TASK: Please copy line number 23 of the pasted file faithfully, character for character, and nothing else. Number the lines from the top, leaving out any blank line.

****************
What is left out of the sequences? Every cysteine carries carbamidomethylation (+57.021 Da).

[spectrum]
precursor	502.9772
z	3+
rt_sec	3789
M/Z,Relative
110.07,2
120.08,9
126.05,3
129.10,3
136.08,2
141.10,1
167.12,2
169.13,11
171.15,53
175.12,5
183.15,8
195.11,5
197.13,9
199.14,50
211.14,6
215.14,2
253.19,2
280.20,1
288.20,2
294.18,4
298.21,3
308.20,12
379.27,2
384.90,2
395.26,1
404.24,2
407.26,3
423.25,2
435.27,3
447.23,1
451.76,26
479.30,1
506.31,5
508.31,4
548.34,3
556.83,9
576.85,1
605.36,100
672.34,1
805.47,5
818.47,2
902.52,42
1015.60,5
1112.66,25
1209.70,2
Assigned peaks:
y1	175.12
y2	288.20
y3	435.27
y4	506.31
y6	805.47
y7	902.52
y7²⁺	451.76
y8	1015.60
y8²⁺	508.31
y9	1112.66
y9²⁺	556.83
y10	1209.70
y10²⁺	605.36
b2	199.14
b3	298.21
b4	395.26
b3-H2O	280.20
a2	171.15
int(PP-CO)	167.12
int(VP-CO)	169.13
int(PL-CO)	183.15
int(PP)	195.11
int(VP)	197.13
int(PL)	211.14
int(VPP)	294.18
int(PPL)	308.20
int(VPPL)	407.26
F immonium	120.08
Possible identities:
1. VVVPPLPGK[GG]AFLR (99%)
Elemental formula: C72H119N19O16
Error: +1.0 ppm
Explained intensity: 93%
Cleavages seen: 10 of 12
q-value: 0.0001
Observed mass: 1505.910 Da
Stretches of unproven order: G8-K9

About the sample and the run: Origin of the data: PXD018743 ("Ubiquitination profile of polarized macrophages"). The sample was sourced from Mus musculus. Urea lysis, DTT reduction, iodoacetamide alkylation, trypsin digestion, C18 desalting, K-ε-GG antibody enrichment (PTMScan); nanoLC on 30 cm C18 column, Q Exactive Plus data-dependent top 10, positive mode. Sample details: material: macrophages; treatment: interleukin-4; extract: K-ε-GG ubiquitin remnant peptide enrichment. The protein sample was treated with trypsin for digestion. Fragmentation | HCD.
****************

253.19,2